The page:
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Azimi predicts dramatic surge in suicide attacks

Azimi predicts dramatic surge in suicide attacks

May 20, 2013 - 23:26

KABULinfo-icon (PANinfo-icon): The Defence Ministry spokesman on Monday said violence could dramatically surge in eastern Afghanistaninfo-icon as a number of religious schools in Pakistaninfo-icon had been closed to send their students for suicide attacks on this side of the border.

Gen. Zahir Azimi told reporters in Kabul the madrasa students had been tasked with carrying out suicide and bomb attacks, saying there had already been increase in Talibaninfo-icon attacks.

He said religious schools in Pakistan involved in sending their students for suicide attacks to Afghanistan had gone on vacations.

Citing intelligence information, Azimi said the schools had been closed as part of the conspiracy to send suicide bombers in a great number to Afghanistan. However, he said the Afghan forces had the ability to prevent the attacks.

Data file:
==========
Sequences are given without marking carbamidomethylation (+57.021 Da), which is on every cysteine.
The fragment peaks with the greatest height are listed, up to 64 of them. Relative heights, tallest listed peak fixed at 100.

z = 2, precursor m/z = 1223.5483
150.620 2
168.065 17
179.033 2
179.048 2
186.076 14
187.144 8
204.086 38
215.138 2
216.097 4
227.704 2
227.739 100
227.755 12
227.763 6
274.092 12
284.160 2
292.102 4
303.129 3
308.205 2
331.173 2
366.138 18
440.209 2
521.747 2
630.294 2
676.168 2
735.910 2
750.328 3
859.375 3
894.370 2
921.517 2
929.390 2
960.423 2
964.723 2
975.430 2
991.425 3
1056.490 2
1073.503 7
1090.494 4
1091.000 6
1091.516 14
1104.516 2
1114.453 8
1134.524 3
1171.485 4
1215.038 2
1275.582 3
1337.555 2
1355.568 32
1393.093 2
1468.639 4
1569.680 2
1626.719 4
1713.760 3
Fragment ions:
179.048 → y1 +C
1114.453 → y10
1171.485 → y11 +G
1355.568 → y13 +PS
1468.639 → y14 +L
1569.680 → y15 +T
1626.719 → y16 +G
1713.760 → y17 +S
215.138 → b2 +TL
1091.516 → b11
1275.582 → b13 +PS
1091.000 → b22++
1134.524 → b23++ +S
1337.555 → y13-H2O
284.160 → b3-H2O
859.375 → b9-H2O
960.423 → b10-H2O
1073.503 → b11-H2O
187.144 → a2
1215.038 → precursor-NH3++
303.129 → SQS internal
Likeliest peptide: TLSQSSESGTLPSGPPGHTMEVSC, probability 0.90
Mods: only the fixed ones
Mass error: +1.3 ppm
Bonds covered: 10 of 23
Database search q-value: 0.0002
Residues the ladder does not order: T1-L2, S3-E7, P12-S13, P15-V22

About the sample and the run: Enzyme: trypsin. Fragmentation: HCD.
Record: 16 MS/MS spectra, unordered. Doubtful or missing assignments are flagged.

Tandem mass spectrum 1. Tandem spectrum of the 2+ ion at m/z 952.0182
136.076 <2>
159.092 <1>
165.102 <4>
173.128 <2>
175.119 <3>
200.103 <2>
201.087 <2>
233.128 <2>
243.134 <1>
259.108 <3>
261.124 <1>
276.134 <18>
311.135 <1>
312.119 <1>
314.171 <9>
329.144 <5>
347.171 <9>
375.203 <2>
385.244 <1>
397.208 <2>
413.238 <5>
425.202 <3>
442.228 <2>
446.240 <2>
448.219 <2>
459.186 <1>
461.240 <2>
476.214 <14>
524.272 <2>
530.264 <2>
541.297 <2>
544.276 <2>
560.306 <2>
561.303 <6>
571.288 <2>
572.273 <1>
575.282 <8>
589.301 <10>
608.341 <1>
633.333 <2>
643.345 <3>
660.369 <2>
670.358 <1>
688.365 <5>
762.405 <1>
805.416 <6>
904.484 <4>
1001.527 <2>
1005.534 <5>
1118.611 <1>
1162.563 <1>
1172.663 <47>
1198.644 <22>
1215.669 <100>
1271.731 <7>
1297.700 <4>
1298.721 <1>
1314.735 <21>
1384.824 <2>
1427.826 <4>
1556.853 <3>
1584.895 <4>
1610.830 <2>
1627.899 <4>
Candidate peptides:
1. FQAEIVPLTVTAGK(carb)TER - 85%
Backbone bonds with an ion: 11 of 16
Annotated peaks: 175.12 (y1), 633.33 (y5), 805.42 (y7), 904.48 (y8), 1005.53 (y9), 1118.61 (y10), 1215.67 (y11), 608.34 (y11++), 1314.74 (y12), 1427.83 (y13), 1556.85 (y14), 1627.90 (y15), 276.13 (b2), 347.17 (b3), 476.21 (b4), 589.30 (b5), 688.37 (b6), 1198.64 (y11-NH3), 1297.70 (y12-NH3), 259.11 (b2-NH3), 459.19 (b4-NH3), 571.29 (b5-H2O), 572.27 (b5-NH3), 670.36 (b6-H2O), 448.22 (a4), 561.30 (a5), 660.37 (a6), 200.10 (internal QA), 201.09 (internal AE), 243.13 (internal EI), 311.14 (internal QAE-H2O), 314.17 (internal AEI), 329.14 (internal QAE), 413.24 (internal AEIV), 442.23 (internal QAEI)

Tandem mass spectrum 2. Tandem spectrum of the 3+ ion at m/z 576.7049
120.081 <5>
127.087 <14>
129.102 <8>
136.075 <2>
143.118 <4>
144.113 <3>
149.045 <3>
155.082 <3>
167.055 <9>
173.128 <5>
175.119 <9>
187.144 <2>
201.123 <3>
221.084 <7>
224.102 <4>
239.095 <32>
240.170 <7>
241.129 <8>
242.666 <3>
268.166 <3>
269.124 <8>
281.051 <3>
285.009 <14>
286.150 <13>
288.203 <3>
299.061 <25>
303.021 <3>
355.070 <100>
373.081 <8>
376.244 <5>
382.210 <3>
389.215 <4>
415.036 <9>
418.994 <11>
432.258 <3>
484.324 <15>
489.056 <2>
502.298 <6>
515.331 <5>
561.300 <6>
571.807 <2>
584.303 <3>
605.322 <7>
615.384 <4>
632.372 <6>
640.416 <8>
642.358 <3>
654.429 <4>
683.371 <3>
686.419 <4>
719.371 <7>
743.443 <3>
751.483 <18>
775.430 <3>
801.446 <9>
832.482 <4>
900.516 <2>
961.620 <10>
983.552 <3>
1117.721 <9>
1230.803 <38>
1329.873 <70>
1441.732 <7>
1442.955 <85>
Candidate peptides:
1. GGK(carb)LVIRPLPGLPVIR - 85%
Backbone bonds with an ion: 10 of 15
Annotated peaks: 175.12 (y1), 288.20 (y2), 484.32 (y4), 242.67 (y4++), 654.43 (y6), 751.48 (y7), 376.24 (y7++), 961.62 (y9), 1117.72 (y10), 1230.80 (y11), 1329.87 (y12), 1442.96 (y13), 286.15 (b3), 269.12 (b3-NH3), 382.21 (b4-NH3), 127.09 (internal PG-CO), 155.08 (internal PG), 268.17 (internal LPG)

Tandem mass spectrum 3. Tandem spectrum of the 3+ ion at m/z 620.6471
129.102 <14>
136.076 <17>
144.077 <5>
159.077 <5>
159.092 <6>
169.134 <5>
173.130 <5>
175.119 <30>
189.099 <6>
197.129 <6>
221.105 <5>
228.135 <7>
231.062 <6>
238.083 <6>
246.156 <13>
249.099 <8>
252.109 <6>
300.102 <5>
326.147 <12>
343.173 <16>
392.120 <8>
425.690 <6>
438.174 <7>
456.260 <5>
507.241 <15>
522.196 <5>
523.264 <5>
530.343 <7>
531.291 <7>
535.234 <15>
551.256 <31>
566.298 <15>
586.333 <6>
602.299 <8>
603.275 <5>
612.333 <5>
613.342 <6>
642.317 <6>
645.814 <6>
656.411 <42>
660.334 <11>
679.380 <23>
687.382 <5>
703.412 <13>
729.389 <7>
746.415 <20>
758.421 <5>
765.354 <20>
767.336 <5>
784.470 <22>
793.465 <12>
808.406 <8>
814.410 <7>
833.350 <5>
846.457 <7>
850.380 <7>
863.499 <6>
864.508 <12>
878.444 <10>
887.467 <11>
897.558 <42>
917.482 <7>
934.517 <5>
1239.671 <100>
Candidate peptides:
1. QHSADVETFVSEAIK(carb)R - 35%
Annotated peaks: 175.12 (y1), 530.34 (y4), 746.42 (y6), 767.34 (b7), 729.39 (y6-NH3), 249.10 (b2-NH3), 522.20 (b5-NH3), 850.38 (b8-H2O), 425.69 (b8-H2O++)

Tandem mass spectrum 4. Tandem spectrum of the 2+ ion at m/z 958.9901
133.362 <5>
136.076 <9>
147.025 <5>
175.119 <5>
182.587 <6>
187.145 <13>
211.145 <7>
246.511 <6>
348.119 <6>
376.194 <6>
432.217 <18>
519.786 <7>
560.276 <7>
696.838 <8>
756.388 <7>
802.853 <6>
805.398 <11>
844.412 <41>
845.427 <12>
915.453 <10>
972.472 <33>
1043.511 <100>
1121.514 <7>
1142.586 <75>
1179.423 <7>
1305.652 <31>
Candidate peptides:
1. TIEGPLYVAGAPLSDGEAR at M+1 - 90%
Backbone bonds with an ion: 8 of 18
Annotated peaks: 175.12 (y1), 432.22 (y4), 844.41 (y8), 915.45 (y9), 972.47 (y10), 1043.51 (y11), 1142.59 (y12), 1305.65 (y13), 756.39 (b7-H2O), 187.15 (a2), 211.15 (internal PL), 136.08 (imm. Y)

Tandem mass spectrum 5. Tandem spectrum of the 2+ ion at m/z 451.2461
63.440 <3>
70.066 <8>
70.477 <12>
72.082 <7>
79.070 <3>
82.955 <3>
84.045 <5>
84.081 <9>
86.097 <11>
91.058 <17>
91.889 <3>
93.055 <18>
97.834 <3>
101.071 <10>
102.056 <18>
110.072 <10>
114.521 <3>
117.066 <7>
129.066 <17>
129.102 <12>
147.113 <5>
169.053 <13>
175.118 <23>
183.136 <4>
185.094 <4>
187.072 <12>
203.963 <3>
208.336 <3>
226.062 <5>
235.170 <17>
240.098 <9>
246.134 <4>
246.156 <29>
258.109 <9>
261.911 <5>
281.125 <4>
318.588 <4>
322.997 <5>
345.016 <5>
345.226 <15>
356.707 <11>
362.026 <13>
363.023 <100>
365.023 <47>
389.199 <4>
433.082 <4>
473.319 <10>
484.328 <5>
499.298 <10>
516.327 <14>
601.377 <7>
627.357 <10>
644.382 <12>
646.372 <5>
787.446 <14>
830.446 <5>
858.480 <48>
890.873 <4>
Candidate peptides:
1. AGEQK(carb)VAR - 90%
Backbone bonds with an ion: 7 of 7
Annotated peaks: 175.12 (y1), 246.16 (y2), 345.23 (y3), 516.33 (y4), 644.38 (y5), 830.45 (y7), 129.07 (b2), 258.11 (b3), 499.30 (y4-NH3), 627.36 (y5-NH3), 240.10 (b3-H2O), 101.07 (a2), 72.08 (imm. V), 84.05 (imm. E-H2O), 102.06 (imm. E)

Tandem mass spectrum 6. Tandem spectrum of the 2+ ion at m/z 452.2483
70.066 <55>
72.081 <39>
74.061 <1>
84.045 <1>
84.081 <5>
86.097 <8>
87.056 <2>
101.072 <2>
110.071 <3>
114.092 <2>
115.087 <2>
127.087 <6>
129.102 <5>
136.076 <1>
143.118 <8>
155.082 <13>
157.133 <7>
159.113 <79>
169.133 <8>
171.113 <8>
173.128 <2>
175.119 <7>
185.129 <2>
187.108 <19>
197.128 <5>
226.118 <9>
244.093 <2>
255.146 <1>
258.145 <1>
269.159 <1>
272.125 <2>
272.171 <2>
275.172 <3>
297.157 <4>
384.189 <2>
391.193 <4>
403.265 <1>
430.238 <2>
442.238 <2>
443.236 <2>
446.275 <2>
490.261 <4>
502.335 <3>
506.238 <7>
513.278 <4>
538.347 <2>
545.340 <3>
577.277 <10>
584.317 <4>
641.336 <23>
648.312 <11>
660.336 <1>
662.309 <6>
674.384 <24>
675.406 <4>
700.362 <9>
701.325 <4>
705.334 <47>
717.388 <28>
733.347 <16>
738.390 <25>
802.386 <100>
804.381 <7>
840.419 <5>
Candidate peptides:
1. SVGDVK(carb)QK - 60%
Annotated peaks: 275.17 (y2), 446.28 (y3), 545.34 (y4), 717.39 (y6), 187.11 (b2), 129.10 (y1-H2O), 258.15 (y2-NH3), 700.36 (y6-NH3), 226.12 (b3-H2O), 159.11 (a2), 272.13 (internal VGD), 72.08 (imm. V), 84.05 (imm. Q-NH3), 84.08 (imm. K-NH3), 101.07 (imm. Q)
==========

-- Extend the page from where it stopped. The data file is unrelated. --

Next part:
ISAFinfo-icon spokesman Gunter Katz, who was also present at the press conference, said the increasing rebel attacks would have no impact on the security transition and NATOinfo-icon's mission in Afghanistan. He said 85 percent civilians were killed in Taliban attacks this year.

Azimi said the Taliban had launched a propaganda that they were winning the war in Afghanistan and would gain power after foreign troops' pullout.

He accused neighbouring countries of supporting the Taliban in their propaganda war in order to promote their own interests.

Azimi said the Taliban fighters had lost their morale to enter a face-to-face fight with Afghan forces. He said the rebels had lost ground in most parts of the country.

The defence ministry official said Afghan forces conducted 90 percent unilateral operations against insurgents and would conduct cent percent operations on their own by June this year.

He said the security situation in areas transferred to Afghan forces control had improved compared to the past.

Azimi also talked about challenges facing the Afghan air force, saying one of the major problem was the lack of cargo planes.

He said the US had promised providing four C-130 cargo planes by the end of 2014, when the Afghan army would be delivered some Russian aircrafts.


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